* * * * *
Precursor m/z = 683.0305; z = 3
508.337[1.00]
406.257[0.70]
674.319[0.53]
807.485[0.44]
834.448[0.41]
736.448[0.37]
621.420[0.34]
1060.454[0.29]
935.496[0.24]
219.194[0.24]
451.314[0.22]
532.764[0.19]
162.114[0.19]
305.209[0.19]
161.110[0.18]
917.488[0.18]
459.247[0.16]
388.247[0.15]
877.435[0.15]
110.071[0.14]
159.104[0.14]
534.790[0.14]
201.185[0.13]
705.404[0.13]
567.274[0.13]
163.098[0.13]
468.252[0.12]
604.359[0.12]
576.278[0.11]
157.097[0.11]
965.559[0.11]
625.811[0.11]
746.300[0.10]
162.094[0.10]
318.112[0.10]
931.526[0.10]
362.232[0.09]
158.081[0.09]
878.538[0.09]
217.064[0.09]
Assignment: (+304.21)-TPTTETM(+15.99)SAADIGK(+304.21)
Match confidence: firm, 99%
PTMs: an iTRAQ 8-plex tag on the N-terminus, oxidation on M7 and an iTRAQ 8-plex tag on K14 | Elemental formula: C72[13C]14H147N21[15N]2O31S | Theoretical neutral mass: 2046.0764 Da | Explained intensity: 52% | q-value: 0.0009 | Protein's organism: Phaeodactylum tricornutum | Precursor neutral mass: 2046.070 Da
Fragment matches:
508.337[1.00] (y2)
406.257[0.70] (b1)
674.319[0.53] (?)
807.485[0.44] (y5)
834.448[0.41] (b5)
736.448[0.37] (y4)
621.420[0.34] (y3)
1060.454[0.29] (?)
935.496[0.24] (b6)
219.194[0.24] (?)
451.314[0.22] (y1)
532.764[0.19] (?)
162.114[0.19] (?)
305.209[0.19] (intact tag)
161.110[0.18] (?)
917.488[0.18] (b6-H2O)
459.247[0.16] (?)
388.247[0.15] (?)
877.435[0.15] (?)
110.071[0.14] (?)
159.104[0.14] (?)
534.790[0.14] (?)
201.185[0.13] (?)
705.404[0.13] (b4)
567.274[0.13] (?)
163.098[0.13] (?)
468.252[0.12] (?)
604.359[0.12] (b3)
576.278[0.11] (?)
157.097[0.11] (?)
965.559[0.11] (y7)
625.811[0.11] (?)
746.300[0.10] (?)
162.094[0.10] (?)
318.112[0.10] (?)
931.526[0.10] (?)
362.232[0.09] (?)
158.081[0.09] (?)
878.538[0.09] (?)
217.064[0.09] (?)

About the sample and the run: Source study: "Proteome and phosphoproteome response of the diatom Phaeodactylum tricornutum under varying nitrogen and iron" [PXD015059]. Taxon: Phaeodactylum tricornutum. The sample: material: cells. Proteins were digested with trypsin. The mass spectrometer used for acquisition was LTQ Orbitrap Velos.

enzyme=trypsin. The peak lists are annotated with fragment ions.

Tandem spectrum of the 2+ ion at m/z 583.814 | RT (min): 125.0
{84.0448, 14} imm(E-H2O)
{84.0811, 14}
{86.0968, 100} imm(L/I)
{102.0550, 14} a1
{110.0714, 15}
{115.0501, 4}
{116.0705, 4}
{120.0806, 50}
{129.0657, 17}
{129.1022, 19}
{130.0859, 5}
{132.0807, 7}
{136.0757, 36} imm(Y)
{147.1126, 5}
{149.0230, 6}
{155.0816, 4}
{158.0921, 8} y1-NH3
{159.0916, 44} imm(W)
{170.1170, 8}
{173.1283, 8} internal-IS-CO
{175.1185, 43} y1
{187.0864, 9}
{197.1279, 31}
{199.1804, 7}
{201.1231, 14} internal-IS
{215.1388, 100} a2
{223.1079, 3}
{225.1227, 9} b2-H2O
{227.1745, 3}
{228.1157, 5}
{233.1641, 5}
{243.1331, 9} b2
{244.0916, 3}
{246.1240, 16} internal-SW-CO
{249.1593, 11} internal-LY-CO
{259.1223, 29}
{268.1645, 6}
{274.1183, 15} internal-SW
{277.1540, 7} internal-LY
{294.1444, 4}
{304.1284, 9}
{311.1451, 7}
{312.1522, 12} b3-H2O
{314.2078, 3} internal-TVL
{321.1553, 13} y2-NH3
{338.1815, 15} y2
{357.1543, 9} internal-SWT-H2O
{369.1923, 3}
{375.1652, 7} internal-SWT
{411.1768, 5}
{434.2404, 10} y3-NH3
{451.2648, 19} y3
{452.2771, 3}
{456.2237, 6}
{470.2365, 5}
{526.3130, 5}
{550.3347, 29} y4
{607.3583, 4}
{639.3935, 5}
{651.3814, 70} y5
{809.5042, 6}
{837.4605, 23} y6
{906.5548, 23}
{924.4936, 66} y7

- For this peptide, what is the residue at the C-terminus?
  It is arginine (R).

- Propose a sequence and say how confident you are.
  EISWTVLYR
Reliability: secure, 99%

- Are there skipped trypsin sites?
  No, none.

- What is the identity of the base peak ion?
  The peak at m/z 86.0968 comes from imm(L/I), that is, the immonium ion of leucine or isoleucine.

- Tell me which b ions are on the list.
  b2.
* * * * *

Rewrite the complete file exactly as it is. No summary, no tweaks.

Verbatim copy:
Precursor m/z = 683.0305; z = 3
508.337[1.00]
406.257[0.70]
674.319[0.53]
807.485[0.44]
834.448[0.41]
736.448[0.37]
621.420[0.34]
1060.454[0.29]
935.496[0.24]
219.194[0.24]
451.314[0.22]
532.764[0.19]
162.114[0.19]
305.209[0.19]
161.110[0.18]
917.488[0.18]
459.247[0.16]
388.247[0.15]
877.435[0.15]
110.071[0.14]
159.104[0.14]
534.790[0.14]
201.185[0.13]
705.404[0.13]
567.274[0.13]
163.098[0.13]
468.252[0.12]
604.359[0.12]
576.278[0.11]
157.097[0.11]
965.559[0.11]
625.811[0.11]
746.300[0.10]
162.094[0.10]
318.112[0.10]
931.526[0.10]
362.232[0.09]
158.081[0.09]
878.538[0.09]
217.064[0.09]
Assignment: (+304.21)-TPTTETM(+15.99)SAADIGK(+304.21)
Match confidence: firm, 99%
PTMs: an iTRAQ 8-plex tag on the N-terminus, oxidation on M7 and an iTRAQ 8-plex tag on K14 | Elemental formula: C72[13C]14H147N21[15N]2O31S | Theoretical neutral mass: 2046.0764 Da | Explained intensity: 52% | q-value: 0.0009 | Protein's organism: Phaeodactylum tricornutum | Precursor neutral mass: 2046.070 Da
Fragment matches:
508.337[1.00] (y2)
406.257[0.70] (b1)
674.319[0.53] (?)
807.485[0.44] (y5)
834.448[0.41] (b5)
736.448[0.37] (y4)
621.420[0.34] (y3)
1060.454[0.29] (?)
935.496[0.24] (b6)
219.194[0.24] (?)
451.314[0.22] (y1)
532.764[0.19] (?)
162.114[0.19] (?)
305.209[0.19] (intact tag)
161.110[0.18] (?)
917.488[0.18] (b6-H2O)
459.247[0.16] (?)
388.247[0.15] (?)
877.435[0.15] (?)
110.071[0.14] (?)
159.104[0.14] (?)
534.790[0.14] (?)
201.185[0.13] (?)
705.404[0.13] (b4)
567.274[0.13] (?)
163.098[0.13] (?)
468.252[0.12] (?)
604.359[0.12] (b3)
576.278[0.11] (?)
157.097[0.11] (?)
965.559[0.11] (y7)
625.811[0.11] (?)
746.300[0.10] (?)
162.094[0.10] (?)
318.112[0.10] (?)
931.526[0.10] (?)
362.232[0.09] (?)
158.081[0.09] (?)
878.538[0.09] (?)
217.064[0.09] (?)

About the sample and the run: Source study: "Proteome and phosphoproteome response of the diatom Phaeodactylum tricornutum under varying nitrogen and iron" [PXD015059]. Taxon: Phaeodactylum tricornutum. The sample: material: cells. Proteins were digested with trypsin. The mass spectrometer used for acquisition was LTQ Orbitrap Velos.

enzyme=trypsin. The peak lists are annotated with fragment ions.

Tandem spectrum of the 2+ ion at m/z 583.814 | RT (min): 125.0
{84.0448, 14} imm(E-H2O)
{84.0811, 14}
{86.0968, 100} imm(L/I)
{102.0550, 14} a1
{110.0714, 15}
{115.0501, 4}
{116.0705, 4}
{120.0806, 50}
{129.0657, 17}
{129.1022, 19}
{130.0859, 5}
{132.0807, 7}
{136.0757, 36} imm(Y)
{147.1126, 5}
{149.0230, 6}
{155.0816, 4}
{158.0921, 8} y1-NH3
{159.0916, 44} imm(W)
{170.1170, 8}
{173.1283, 8} internal-IS-CO
{175.1185, 43} y1
{187.0864, 9}
{197.1279, 31}
{199.1804, 7}
{201.1231, 14} internal-IS
{215.1388, 100} a2
{223.1079, 3}
{225.1227, 9} b2-H2O
{227.1745, 3}
{228.1157, 5}
{233.1641, 5}
{243.1331, 9} b2
{244.0916, 3}
{246.1240, 16} internal-SW-CO
{249.1593, 11} internal-LY-CO
{259.1223, 29}
{268.1645, 6}
{274.1183, 15} internal-SW
{277.1540, 7} internal-LY
{294.1444, 4}
{304.1284, 9}
{311.1451, 7}
{312.1522, 12} b3-H2O
{314.2078, 3} internal-TVL
{321.1553, 13} y2-NH3
{338.1815, 15} y2
{357.1543, 9} internal-SWT-H2O
{369.1923, 3}
{375.1652, 7} internal-SWT
{411.1768, 5}
{434.2404, 10} y3-NH3
{451.2648, 19} y3
{452.2771, 3}
{456.2237, 6}
{470.2365, 5}
{526.3130, 5}
{550.3347, 29} y4
{607.3583, 4}
{639.3935, 5}
{651.3814, 70} y5
{809.5042, 6}
{837.4605, 23} y6
{906.5548, 23}
{924.4936, 66} y7

- For this peptide, what is the residue at the C-terminus?
  It is arginine (R).

- Propose a sequence and say how confident you are.
  EISWTVLYR
Reliability: secure, 99%

- Are there skipped trypsin sites?
  No, none.

- What is the identity of the base peak ion?
  The peak at m/z 86.0968 comes from imm(L/I), that is, the immonium ion of leucine or isoleucine.

- Tell me which b ions are on the list.
  b2.